Inaction on Tax Extenders, Section 179 Concerns Business Groups

Inaction on Tax Extenders, Section 179 Concerns Business Groups

Farmers, tech companies, Chambers of Commerce concerned inaction on tax extenders and Section 179 expensing before end of 2014 hurts business climate

Editor's note: Get the latest Section 179 news -  What You Need To Know About Section 179

A broad coalition of groups and individuals supporting action on section 179 expensing levels and a host of other expiring tax provisions – named together as "tax extenders" – before the end of the year said Tuesday that without a resolution on the extenders, the American business climate will suffer.

In a conference call hosted by the National Association of Manufacturers, the organization's Vice President of Tax and Domestic Policy Dorothy Coleman said the key message is getting Congress to act on extenders as quickly as possible.

Farmers, tech companies, Chambers of Commerce concerned inaction on tax extenders and Section 179 expensing before end of 2014 hurts business climate

Related: Lame-Duck Congress Faces Section 179 Expensing Extension, Tax Extenders

"These provisions impact a wide swath of the U.S. economy and if they are not acted on, they are going to result in tax increases … I know that's not what we need at this point," Coleman said.

Farm-level decisions
Many farmers looking to make machinery or technology purchases in 2014 may defer those purchases into 2015 as Congress has not communicated its plans on section 179, said Mike Friemel, who farms 15,000 acres of wheat, corn, cotton and milo near Groom, Texas.

The section 179 provision in previous tax years has allowed farm businesses to take the full depreciation deduction of an item that meets certain specifications – in many cases machinery – in the current tax year, with a maximum deduction of $500,000 and a phase-out threshold of $2 million.

That deduction level, however, has fallen to $25,000 with a $200,000 phase-out for 2014, and will remain that way unless Congress acts on tax reform or a "tax extenders" package before the end of the year.

Friemel notes the uncertainty of whether previous section 179 expensing levels will return has a big impact on his business.

"Decisions to invest in my business are made in part on how quickly the cost of new equipment can be recovered," Friemel explained. "We are reluctant to invest capital in new equipment, buildings and facilities without knowing how the new assets will be treated for tax purposes."

Related: Congress Expected to Consider Section 179, Tax Extenders in Lame Duck

Friemel said though he was forced to make tractor purchases in 2014 to keep up with changing technology, many of his neighbors have chosen to wait – constricting cash flow in rural communities.

"Section 179 needs to be reinstated as soon as possible," he said. "Congress should act immediately to get the ag economy and rural communities moving once again."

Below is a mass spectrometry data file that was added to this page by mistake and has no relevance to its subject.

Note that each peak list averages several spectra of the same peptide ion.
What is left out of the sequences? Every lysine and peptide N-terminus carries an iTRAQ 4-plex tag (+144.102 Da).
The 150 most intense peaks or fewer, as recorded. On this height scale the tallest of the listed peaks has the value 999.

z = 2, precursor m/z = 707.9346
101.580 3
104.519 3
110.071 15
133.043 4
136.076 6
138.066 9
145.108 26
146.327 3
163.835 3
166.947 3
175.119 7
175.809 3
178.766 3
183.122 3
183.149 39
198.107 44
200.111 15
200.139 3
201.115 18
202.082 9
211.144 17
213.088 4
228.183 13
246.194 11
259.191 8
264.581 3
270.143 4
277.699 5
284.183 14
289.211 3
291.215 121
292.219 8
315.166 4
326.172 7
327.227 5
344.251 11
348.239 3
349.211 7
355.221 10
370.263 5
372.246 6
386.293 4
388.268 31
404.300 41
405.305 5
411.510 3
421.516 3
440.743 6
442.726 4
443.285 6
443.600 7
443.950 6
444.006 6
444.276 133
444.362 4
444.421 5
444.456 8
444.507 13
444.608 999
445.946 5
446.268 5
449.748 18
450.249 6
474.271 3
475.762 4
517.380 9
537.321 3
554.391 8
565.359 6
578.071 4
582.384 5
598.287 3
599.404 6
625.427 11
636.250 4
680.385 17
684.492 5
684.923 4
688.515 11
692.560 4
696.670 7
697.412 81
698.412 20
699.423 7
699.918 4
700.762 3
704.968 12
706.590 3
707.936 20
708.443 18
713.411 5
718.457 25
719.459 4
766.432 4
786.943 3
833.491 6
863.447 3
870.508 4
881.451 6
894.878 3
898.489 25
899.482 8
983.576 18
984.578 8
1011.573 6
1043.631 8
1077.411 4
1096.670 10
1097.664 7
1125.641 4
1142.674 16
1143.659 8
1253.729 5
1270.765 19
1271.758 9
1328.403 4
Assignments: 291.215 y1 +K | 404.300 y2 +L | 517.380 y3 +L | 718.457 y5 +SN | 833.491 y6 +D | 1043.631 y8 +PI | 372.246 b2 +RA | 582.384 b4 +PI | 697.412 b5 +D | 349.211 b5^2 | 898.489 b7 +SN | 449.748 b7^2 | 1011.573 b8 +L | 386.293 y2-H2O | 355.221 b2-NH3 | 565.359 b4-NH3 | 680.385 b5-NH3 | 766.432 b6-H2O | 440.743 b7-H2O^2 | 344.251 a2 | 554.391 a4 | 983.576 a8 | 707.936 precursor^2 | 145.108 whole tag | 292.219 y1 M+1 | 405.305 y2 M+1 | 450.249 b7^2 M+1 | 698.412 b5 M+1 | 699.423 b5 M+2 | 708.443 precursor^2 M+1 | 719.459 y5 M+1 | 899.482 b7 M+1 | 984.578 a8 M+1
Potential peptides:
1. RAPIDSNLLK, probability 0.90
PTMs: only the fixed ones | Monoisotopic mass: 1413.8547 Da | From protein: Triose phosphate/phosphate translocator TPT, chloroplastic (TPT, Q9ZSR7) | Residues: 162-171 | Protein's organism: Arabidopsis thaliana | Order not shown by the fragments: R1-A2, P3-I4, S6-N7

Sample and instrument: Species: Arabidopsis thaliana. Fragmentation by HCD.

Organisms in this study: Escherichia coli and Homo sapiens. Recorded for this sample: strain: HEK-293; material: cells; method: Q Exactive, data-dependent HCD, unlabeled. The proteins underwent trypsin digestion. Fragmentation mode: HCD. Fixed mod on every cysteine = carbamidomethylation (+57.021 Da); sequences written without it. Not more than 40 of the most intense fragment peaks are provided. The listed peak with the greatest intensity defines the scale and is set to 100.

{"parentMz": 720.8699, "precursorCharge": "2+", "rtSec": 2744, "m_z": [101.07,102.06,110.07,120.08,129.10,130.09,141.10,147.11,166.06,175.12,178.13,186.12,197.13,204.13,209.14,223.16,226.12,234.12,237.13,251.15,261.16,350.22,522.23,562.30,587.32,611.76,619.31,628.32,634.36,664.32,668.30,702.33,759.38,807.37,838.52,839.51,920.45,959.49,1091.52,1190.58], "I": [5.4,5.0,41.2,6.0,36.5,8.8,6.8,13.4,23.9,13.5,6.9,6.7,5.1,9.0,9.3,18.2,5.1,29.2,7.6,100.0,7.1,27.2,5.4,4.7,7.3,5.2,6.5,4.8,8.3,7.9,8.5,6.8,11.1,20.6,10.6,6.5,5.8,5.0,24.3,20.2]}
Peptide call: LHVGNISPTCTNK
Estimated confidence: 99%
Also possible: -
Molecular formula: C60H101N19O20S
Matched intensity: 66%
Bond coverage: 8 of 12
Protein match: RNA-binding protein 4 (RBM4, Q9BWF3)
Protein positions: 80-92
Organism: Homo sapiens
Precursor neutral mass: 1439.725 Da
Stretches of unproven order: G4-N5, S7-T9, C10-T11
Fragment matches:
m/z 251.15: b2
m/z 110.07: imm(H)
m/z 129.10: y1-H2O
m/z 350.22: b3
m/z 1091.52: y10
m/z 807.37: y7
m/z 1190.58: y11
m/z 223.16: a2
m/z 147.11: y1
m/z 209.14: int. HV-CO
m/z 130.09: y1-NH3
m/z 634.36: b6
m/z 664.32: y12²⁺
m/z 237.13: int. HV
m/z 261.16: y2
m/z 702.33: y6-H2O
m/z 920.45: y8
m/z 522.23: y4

Into the New Year?
On Friday, the American Soybean Association said the tax extenders package is among a handful of items that are expected to be considered during the lame duck.

The group is advocating for extension of the $1 per gallon biodiesel tax credit; restoration of the maximum amount of expensing under Section 179 to $500,000; and reinstatement of the expired 50% bonus depreciation for the purchase of new capital assets.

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Despite the optimism, Congressional negotiations are in the "preliminary" stages, House and Senate sources told The Hill last week. There has been limited discussion on a timeline for considering the extenders.

Another hurdle may be the cost of the tax extenders. According to the Congressional Budget Office, renewing all of the breaks that expired Dec. 31, 2013, for one year would cost about $54 billion in total, ASA said.

A two-year proposal, like the one offered in the Senate covering 51 breaks, would cost $84.1 billion over 10 years.

Some legislators also favor long-term tax reform in 2015 with a new set of Congress members, rather than approval of "extenders." Coleman, however, said waiting until 2015 could create more trouble.

"Pushing this into next year does create a whole host of problems. I think certainly the IRS has been pretty up front in talking about the administrative burden but beyond that, it affects financial recording, charitable organizations lose the critical December holiday season, individuals in non-income tax states … lose their ability to deduct their state sales tax from federal taxes," she explained.

"When the new Congress convenes in January, we think they should be focused on tax reform, not fixing a problem that's left over from the previous year."

View the group's full letter and list of signatories on the National Association of Manufacturers' website.

Interested in more section 179 background? Here's a recap of the year's Farm Progress coverage on section 179 and bonus depreciation, plus a few section 179 resources for agricultural producers.

Bye Bye Hefty Write-off? (January, 2014)
Why You Should Care About Depreciation Deduction: Section 179 (March, 2014)
Section 179, Renewables Tax Extenders Approved in Senate Committee (April, 2014)
House Passes Tax Extenders Legislation (June, 2014)
Making the Case for Section 179 Tax Break (June, 2014)
Section 179 Tax Benefit May Not Return This Year (July, 2014)
Section 179 Expensing Extension Still Stalled in Senate (September, 2014)
Lame-Duck Congress Faces Section 179 Expensing Extension, Tax Extenders (November, 2014)
Congress Expected to Consider Section 179, Tax Extenders in Lame Duck (November, 2014)

Section179.org
IRS.gov – Section 179 Deduction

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